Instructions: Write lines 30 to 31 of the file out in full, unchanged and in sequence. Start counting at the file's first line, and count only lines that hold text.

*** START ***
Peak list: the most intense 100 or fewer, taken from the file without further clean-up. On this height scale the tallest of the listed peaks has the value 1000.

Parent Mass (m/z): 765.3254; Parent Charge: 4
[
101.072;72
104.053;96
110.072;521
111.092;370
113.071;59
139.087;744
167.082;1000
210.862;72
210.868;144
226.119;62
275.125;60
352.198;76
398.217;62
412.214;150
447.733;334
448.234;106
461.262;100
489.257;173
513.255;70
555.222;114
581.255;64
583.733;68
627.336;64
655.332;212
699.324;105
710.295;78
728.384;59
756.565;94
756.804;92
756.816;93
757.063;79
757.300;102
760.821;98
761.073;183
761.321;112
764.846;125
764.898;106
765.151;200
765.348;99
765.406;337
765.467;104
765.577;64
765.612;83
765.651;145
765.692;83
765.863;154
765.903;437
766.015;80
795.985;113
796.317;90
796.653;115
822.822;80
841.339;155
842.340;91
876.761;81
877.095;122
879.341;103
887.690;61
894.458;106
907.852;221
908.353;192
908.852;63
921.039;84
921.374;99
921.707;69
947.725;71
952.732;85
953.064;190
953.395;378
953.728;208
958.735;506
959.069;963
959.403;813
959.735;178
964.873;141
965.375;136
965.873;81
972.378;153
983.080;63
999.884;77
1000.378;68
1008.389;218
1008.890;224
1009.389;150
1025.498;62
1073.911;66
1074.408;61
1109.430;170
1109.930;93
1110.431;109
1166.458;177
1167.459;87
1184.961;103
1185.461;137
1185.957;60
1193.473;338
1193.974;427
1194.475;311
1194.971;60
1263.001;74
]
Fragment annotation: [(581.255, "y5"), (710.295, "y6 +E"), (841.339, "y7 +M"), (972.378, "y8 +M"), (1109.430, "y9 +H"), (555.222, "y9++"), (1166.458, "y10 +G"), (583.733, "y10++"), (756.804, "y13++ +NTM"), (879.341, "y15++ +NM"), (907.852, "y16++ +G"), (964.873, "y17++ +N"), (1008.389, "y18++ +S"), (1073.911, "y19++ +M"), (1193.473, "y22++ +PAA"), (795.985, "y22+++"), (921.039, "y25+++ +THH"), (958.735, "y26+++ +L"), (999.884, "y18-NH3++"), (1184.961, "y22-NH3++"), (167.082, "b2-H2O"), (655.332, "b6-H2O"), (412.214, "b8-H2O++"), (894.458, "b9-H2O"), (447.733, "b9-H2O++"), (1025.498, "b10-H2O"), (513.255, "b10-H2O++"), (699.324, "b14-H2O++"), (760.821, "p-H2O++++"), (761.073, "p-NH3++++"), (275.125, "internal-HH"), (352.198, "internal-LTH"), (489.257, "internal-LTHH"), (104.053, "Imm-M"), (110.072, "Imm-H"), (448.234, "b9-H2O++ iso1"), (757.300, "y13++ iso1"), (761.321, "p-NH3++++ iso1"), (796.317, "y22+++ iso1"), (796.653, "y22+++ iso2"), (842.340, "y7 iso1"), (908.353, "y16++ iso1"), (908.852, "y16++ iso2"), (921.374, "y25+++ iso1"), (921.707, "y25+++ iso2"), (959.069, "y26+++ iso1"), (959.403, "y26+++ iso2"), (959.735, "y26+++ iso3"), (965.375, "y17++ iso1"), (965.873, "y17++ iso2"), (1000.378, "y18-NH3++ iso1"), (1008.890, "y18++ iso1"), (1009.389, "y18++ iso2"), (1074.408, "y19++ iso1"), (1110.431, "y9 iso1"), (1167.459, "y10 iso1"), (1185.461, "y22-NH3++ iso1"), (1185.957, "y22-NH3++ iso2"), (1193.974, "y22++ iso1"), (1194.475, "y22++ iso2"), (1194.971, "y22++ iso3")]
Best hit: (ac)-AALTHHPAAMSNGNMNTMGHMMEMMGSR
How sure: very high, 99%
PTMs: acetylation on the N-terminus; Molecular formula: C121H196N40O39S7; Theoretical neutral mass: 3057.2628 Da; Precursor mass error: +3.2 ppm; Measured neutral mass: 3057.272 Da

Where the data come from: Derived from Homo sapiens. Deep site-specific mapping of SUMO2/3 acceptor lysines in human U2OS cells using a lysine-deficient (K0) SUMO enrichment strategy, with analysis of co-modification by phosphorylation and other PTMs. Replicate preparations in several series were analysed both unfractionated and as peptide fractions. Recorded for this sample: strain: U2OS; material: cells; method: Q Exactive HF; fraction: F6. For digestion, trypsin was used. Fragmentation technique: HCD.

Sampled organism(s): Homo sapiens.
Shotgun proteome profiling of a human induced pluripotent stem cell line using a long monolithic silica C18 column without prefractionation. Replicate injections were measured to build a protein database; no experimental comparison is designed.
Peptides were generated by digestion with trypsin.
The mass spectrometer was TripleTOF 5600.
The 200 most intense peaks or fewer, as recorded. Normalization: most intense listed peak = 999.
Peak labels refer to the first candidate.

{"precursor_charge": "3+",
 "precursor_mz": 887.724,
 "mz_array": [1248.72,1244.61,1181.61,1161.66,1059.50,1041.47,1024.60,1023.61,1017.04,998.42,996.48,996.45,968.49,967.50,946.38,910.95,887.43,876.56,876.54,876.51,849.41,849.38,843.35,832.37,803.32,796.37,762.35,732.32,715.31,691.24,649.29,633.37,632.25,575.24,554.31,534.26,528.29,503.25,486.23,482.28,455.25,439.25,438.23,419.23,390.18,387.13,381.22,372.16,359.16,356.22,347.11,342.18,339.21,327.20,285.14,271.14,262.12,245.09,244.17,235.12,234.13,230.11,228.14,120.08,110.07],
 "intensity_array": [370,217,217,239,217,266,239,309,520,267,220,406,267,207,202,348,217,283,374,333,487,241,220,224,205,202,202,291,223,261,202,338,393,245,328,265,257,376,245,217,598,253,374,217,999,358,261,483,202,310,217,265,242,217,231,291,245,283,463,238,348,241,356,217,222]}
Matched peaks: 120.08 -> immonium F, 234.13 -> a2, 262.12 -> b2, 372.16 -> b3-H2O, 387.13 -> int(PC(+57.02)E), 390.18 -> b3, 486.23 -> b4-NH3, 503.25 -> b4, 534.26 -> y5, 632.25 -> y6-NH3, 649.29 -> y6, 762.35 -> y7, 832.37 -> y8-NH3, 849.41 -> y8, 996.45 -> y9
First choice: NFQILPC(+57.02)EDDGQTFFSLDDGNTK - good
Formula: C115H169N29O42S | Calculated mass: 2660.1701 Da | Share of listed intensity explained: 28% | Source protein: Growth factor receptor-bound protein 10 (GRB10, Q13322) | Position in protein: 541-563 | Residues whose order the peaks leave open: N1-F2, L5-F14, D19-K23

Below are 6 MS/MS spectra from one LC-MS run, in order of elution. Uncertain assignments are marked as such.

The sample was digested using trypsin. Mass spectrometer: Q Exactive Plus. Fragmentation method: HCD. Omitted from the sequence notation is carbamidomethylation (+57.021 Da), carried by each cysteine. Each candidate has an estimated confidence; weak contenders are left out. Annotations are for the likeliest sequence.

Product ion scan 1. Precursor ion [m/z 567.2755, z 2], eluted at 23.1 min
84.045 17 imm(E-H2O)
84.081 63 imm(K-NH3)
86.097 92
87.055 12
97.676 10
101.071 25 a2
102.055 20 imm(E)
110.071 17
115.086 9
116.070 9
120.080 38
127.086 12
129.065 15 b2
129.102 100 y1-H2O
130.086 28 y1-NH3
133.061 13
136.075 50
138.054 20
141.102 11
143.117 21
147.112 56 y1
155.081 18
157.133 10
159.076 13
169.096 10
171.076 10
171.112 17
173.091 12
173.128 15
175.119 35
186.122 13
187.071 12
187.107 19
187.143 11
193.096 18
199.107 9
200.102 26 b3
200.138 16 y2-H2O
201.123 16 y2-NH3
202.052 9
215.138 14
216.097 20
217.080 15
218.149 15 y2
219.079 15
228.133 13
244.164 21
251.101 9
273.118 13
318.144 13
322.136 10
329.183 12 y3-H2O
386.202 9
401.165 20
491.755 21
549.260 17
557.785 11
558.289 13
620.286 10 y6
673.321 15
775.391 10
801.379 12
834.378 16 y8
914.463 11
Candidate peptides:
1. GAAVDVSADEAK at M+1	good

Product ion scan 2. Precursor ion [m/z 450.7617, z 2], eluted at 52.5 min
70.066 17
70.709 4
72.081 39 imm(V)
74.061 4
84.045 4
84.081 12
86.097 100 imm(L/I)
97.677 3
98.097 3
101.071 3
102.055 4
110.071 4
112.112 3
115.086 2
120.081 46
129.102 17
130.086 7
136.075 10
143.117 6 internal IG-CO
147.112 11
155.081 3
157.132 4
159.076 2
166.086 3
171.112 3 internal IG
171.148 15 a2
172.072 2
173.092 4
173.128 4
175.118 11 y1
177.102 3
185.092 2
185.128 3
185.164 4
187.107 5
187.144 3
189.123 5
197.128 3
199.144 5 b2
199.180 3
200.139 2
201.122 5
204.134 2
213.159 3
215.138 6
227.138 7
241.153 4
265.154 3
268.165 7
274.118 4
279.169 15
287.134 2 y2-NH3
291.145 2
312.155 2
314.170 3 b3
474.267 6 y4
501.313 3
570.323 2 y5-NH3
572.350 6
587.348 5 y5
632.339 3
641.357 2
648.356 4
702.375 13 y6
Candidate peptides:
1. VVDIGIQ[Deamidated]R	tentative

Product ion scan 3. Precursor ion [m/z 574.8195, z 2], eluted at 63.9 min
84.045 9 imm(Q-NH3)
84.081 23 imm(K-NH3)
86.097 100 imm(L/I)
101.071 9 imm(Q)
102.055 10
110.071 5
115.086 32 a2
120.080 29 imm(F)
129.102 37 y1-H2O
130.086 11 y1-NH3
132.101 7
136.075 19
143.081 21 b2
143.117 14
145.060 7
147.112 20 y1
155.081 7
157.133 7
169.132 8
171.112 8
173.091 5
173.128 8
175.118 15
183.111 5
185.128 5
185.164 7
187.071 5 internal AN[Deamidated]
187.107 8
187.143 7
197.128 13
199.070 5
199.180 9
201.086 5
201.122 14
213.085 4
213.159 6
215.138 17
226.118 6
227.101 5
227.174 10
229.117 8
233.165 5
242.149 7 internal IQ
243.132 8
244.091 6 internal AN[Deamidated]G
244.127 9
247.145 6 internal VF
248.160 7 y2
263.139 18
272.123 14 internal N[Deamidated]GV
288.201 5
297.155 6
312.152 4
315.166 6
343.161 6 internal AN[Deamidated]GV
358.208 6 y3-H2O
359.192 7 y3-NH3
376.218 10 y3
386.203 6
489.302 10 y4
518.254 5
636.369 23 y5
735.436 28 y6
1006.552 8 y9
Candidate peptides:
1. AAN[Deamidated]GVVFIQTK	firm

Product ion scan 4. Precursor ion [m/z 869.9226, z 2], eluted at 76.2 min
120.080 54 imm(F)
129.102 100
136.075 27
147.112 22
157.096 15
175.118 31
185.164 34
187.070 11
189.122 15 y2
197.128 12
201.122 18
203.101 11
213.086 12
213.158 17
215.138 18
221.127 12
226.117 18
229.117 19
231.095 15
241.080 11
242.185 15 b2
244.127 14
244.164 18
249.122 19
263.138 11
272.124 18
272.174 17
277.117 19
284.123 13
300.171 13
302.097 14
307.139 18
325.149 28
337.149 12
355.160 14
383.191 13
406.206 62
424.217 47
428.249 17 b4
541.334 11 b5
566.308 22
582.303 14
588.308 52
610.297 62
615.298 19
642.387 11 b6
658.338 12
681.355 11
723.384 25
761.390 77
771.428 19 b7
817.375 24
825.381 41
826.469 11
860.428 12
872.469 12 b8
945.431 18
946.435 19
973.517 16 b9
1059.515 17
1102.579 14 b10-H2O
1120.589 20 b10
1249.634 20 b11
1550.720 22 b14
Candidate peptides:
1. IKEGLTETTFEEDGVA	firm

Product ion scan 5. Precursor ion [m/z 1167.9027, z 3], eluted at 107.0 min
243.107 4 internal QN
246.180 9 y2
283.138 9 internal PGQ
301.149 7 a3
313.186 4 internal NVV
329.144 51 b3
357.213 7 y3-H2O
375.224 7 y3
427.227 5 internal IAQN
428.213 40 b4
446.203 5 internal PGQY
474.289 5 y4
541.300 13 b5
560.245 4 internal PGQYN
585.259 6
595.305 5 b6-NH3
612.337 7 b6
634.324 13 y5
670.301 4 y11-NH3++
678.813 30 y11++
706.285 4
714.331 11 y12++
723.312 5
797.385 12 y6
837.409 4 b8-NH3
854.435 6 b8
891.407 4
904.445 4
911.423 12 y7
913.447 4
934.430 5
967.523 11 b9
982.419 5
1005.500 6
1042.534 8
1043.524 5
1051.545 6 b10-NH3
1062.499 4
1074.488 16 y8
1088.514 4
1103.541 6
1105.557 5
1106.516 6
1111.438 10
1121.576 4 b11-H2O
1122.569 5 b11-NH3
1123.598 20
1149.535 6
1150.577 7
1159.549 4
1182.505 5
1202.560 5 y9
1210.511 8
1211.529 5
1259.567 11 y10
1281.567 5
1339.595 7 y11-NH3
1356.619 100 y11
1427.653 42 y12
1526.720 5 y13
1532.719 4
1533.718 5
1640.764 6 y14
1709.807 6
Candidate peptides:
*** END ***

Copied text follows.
728.384;59
756.565;94